ASAE Annual Meeting

Innovation through Culture Stories at Google

By Association Adviser staff • August 20, 2020

When it comes to innovation, one of the first organizations that leaps to many people’s minds is Google. Digital marketing consultant and speaker Steve Lerch shared his experience working at the tech giant in his Game Changer session that closed out a packed first day at the 2020 ASAE Annual Meeting.

“Innovation quite simply is finding a better way to do something. A better way to tackle an old problem,” Lerch said.

We get closer and closer to what we consider impossible each day, and innovation is happening at a faster pace than ever before. New ideas today can be on the forefront one day and irrelevant the next, which is why Lerch says it’s imperative to create a culture for innovation that doesn’t rest on one great idea. Cultivate an atmosphere that supports and incentivizes the relentless pursuit of striving to be new and better.

Here are four principles Lerch said encourages creative thinking and risk taking that lead to innovation:

1. Innovation comes from anywhere

Associations and companies need driven people at all levels, as well as leaders willing to listen and take a meeting with anyone willing to move the organization forward. At the same time, make sure your employees know not only where to go if they have an idea that could improve your product or organization, but make sure they feel supported to step outside the lines of their core job description.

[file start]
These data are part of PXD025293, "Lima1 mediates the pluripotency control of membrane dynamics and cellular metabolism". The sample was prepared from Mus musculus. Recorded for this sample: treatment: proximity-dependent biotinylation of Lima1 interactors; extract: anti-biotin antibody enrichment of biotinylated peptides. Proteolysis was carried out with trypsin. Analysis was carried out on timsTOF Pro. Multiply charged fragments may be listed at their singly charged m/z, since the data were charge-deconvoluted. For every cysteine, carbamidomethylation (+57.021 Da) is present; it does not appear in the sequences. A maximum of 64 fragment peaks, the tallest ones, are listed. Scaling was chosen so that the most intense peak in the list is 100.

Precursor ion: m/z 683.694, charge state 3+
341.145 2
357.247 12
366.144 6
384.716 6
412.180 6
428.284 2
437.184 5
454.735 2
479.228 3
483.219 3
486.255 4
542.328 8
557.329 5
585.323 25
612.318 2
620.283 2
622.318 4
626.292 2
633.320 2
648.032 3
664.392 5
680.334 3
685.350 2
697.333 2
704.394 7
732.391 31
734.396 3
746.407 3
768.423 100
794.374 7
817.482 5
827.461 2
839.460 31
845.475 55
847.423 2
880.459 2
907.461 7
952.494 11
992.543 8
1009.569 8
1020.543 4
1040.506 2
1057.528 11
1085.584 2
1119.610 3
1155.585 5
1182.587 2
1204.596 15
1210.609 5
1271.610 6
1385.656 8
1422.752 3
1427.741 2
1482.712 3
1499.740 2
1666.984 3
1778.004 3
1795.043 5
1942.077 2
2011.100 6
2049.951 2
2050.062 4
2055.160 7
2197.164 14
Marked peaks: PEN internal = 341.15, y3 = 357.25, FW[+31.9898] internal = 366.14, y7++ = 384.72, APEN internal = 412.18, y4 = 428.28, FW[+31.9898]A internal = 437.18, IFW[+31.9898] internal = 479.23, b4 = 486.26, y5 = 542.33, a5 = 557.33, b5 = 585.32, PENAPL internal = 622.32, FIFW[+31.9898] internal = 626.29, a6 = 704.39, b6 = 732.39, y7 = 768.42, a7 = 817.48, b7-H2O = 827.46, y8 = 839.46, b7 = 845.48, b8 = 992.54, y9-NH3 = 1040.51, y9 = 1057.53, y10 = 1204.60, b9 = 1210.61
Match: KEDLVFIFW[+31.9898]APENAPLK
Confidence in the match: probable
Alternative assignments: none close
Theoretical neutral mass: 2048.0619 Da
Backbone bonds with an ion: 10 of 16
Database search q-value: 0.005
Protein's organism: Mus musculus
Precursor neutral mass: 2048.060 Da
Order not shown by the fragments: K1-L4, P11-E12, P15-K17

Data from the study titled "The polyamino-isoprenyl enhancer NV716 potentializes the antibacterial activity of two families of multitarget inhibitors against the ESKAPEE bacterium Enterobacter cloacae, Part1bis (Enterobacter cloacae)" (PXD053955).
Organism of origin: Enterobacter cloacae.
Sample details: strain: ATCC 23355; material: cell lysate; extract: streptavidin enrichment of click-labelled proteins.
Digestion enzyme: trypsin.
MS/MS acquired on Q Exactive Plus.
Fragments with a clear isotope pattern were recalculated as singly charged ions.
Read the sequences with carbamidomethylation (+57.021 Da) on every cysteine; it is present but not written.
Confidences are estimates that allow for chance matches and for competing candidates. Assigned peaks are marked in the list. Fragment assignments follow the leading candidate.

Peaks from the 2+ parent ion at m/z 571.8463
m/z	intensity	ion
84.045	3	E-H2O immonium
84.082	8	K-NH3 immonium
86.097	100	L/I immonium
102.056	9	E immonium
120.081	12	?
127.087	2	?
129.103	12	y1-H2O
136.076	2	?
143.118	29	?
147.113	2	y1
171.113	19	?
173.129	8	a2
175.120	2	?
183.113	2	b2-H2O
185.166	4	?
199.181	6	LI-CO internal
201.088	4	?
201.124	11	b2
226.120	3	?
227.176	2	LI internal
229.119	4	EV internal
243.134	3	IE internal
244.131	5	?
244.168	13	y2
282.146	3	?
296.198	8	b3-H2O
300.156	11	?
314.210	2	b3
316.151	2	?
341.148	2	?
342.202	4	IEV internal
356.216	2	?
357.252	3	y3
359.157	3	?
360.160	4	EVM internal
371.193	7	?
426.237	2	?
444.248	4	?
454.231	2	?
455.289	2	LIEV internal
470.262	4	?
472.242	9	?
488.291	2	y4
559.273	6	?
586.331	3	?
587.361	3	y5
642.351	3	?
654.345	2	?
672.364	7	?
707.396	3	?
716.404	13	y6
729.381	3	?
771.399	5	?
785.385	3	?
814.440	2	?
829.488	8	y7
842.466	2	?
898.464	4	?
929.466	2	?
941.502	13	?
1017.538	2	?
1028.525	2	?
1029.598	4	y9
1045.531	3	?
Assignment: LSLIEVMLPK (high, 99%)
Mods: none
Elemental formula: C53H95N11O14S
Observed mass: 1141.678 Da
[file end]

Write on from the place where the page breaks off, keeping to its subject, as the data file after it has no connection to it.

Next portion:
2. Launch, learn and improve

Treat any new idea as a first version and be willing to get feedback and make improvements. Start quickly and don’t waste time in your mind working out each detail to perfection. Google Glasses went from idea to prototype in just 45 minutes, and while some consider the product a failure, Lerch said that OK, because the knowledge learned in the process of creating that technology was used on future projects, proving that the experience gained along the way is worthwhile.

3. Free time

… it’s valuable. Known as 20% time at Google, allow yourself and your team time to pursue ideas and projects that excite you. This goes beyond giving your staff a chance to have fun and focus on a passion project one day a week; it gives your employees a chance to learn new skills, work across teams and potentially create your next big revenue-generating idea. Don’t believe it? Gmail and Google Maps are two of Google’s most well-known 20% projects.

4. Meaningful mission.

This is one of the most important responsibilities of a leader, particular in associations, which are mission-driven. It’s easy to get bogged down in the responsibilities of the day to day, but it’s your job as a leader to connect the dots between a team member’s daily tasks, the members you serve and your mission that matters.